How are we really spending our money? Meet 'The New Rich'

With buying a house a distant dream for many of us, the way we spend our money is changing – think amazing holidays, meals out and lots of cocktails

girls on holiday
girls on holiday
(Image credit: Rex Features (Shutterstock))

With buying a house a distant dream for many of us, the way we spend our money is changing – think amazing holidays, meals out and lots of cocktails

Natalie Edwards, 33, is sitting in a beautiful co-writing space in Melbourne, Australia. A few years ago she quit her job as an art director in London to become an intuitive coach for women. It meant less money, but it was worth it. ‘You can’t put a price on doing what you love,’ she says. Natalie is not alone. While millennials may miss out on the fiscal advantages of their parents, they are increasingly carving out their own perks. The financial narrative may be different, but it’s not necessarily worse.

‘Creativity and innovation are the great millennial advantages,’ says Stefanie O’Connell, millennial money expert and author of The Broke And Beautiful Life. ‘We know how to make the most of the resources we’ve been given – that’s why we see so many millennials leveraging the power of the internet as bloggers or with start-ups.’

‘Since the recession, there’s been a huge increase in people who are self-employed,’ agrees Hannah Maundrell, editor in chief at ‘This means that instead of one 9-to-5 role, many people now have a portfolio of jobs.The big purchases like a house feel so far out of reach, millennials go for instant gratification instead.’

And while it may seem incongruous to see those espousing frugality heading off to Paris on Instagram, it makes sense. Look closely and you will see that the trip is Airbnb all the way. Cocktails, meals out and foreign holidays – ironically the things that their parents, who were homeowners in their twenties, couldn’t afford – are now cheaply available.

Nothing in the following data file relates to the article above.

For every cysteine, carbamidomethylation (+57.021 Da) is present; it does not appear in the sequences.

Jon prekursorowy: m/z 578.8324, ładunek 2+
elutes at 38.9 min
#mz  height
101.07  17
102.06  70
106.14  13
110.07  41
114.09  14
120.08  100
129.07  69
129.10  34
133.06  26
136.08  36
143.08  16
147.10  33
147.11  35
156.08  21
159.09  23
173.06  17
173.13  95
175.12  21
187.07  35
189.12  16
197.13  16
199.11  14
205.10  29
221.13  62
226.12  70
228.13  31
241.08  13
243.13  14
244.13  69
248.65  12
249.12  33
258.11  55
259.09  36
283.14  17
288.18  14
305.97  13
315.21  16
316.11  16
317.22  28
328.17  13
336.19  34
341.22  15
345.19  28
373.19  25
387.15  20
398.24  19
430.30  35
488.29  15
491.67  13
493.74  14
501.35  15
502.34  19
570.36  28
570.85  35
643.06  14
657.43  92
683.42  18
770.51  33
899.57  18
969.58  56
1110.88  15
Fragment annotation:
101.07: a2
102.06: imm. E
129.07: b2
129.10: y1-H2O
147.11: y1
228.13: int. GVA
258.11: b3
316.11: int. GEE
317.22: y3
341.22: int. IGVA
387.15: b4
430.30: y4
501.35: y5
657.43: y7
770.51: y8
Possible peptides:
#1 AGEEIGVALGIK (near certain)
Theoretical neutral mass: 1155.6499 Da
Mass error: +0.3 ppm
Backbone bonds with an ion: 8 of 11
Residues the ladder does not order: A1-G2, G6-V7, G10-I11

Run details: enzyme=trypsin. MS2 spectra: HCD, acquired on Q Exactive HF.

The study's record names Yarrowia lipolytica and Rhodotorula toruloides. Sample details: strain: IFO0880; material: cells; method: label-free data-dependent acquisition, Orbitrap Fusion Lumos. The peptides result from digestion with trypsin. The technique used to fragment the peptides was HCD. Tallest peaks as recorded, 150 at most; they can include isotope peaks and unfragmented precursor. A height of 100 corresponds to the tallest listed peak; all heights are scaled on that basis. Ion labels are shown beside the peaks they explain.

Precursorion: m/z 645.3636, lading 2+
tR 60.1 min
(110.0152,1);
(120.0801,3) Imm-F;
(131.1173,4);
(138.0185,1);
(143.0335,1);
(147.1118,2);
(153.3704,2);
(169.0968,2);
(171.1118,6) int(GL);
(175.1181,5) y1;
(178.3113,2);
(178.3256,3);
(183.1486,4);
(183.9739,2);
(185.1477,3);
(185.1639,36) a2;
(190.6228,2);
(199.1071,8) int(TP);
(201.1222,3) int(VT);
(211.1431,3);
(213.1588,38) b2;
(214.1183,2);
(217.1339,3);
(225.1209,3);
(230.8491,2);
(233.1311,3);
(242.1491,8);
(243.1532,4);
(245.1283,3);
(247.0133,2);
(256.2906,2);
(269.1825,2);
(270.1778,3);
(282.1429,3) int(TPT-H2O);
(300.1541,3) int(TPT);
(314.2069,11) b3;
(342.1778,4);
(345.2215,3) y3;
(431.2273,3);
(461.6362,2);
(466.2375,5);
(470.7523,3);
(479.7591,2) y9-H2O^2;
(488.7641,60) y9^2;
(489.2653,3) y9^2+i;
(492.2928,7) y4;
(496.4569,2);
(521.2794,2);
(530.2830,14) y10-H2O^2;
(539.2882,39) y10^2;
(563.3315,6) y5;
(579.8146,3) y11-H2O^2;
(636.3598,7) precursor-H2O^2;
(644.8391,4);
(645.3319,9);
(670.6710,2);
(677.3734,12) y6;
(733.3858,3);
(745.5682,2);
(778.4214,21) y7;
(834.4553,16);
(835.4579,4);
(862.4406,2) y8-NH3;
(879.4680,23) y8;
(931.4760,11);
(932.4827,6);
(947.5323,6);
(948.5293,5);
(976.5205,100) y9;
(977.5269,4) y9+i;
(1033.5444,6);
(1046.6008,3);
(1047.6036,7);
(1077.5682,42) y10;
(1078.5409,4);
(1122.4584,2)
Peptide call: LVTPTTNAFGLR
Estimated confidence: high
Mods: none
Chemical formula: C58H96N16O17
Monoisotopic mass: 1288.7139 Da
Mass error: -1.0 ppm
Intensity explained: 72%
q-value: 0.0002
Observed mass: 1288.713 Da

These treats are prioritised, too. An EventBrite study found that 78 per cent of millennials preferred to spend their money on an ‘experience’ than an item. It’s why Katie McGuinness, 32, decided to go travelling for three months with her boyfriend. ‘It was hard to save beforehand, but we just kept the trip in mind and that spurred us on,’ she says. ‘It was about having a life-changing experience.’

There is no doubt that millennials’ attitude to money is a direct reaction to emerging into adulthood slap in the middle of a recession. The average 22 to 30-year-old’s income is now 8 per cent lower than it was in 2008, according to the Institute for Fiscal Studies, and The Office of National Statistics show that the average under 30-year-old spends nearly a quarter of their monthly outgoings on rent – more in London.

All of this means that house-buying and retiring at 60 seems as achievable as a double lottery win. Is it any surprise, then, that millennials have changed the rules? For Natalie, her perspective on money has altered. ‘I no longer view saving as a way to live,’ she says. ‘When I’ve saved in the past, something has happened which meant the money gets spent on something else anyway.’

But we shouldn’t ignore the future altogether. Maundrell recommends taking advantage of government schemes such as Help to Buy ISAs and workplace pensions. Beyond that, #frugality seems to be as good a way as any to play the current financial landscape.

Paris, anyone?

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